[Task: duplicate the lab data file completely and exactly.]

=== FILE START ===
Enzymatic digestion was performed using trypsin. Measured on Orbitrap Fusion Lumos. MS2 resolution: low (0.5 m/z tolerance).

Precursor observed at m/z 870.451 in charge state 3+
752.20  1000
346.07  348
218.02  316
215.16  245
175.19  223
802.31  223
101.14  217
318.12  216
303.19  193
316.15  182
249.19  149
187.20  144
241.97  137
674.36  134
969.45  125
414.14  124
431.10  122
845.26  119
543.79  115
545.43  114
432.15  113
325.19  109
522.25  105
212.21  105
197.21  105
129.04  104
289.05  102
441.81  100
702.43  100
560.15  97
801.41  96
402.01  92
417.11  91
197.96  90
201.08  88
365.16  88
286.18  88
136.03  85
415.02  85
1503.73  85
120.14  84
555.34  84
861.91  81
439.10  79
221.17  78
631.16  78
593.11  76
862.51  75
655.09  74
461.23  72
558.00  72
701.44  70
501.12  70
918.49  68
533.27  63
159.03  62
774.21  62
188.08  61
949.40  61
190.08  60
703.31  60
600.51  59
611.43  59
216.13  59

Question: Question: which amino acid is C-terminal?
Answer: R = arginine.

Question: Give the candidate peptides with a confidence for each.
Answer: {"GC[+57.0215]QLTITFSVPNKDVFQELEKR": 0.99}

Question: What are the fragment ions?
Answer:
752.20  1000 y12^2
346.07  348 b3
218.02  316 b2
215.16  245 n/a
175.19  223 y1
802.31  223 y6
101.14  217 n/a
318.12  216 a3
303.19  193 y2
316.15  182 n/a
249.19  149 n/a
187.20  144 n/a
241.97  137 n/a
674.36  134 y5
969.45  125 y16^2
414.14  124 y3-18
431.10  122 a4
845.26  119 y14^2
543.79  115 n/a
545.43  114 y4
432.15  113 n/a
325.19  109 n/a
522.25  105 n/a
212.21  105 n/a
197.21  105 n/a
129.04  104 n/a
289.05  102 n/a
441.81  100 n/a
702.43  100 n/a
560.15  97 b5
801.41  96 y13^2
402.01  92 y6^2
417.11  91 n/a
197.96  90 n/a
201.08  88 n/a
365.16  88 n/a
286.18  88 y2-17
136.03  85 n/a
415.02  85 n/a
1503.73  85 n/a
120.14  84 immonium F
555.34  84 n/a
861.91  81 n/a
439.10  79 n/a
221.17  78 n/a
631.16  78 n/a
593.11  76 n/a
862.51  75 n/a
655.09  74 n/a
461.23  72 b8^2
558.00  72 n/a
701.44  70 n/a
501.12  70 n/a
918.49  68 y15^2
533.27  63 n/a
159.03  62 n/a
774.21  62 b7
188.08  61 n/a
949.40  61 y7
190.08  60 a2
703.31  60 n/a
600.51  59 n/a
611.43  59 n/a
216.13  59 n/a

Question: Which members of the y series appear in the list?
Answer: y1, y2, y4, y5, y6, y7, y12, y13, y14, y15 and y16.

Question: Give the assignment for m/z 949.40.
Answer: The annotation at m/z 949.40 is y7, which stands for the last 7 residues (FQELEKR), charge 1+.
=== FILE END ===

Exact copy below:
Enzymatic digestion was performed using trypsin. Measured on Orbitrap Fusion Lumos. MS2 resolution: low (0.5 m/z tolerance).

Precursor observed at m/z 870.451 in charge state 3+
752.20  1000
346.07  348
218.02  316
215.16  245
175.19  223
802.31  223
101.14  217
318.12  216
303.19  193
316.15  182
249.19  149
187.20  144
241.97  137
674.36  134
969.45  125
414.14  124
431.10  122
845.26  119
543.79  115
545.43  114
432.15  113
325.19  109
522.25  105
212.21  105
197.21  105
129.04  104
289.05  102
441.81  100
702.43  100
560.15  97
801.41  96
402.01  92
417.11  91
197.96  90
201.08  88
365.16  88
286.18  88
136.03  85
415.02  85
1503.73  85
120.14  84
555.34  84
861.91  81
439.10  79
221.17  78
631.16  78
593.11  76
862.51  75
655.09  74
461.23  72
558.00  72
701.44  70
501.12  70
918.49  68
533.27  63
159.03  62
774.21  62
188.08  61
949.40  61
190.08  60
703.31  60
600.51  59
611.43  59
216.13  59

Question: Question: which amino acid is C-terminal?
Answer: R = arginine.

Question: Give the candidate peptides with a confidence for each.
Answer: {"GC[+57.0215]QLTITFSVPNKDVFQELEKR": 0.99}

Question: What are the fragment ions?
Answer:
752.20  1000 y12^2
346.07  348 b3
218.02  316 b2
215.16  245 n/a
175.19  223 y1
802.31  223 y6
101.14  217 n/a
318.12  216 a3
303.19  193 y2
316.15  182 n/a
249.19  149 n/a
187.20  144 n/a
241.97  137 n/a
674.36  134 y5
969.45  125 y16^2
414.14  124 y3-18
431.10  122 a4
845.26  119 y14^2
543.79  115 n/a
545.43  114 y4
432.15  113 n/a
325.19  109 n/a
522.25  105 n/a
212.21  105 n/a
197.21  105 n/a
129.04  104 n/a
289.05  102 n/a
441.81  100 n/a
702.43  100 n/a
560.15  97 b5
801.41  96 y13^2
402.01  92 y6^2
417.11  91 n/a
197.96  90 n/a
201.08  88 n/a
365.16  88 n/a
286.18  88 y2-17
136.03  85 n/a
415.02  85 n/a
1503.73  85 n/a
120.14  84 immonium F
555.34  84 n/a
861.91  81 n/a
439.10  79 n/a
221.17  78 n/a
631.16  78 n/a
593.11  76 n/a
862.51  75 n/a
655.09  74 n/a
461.23  72 b8^2
558.00  72 n/a
701.44  70 n/a
501.12  70 n/a
918.49  68 y15^2
533.27  63 n/a
159.03  62 n/a
774.21  62 b7
188.08  61 n/a
949.40  61 y7
190.08  60 a2
703.31  60 n/a
600.51  59 n/a
611.43  59 n/a
216.13  59 n/a

Question: Which members of the y series appear in the list?
Answer: y1, y2, y4, y5, y6, y7, y12, y13, y14, y15 and y16.

Question: Give the assignment for m/z 949.40.
Answer: The annotation at m/z 949.40 is y7, which stands for the last 7 residues (FQELEKR), charge 1+.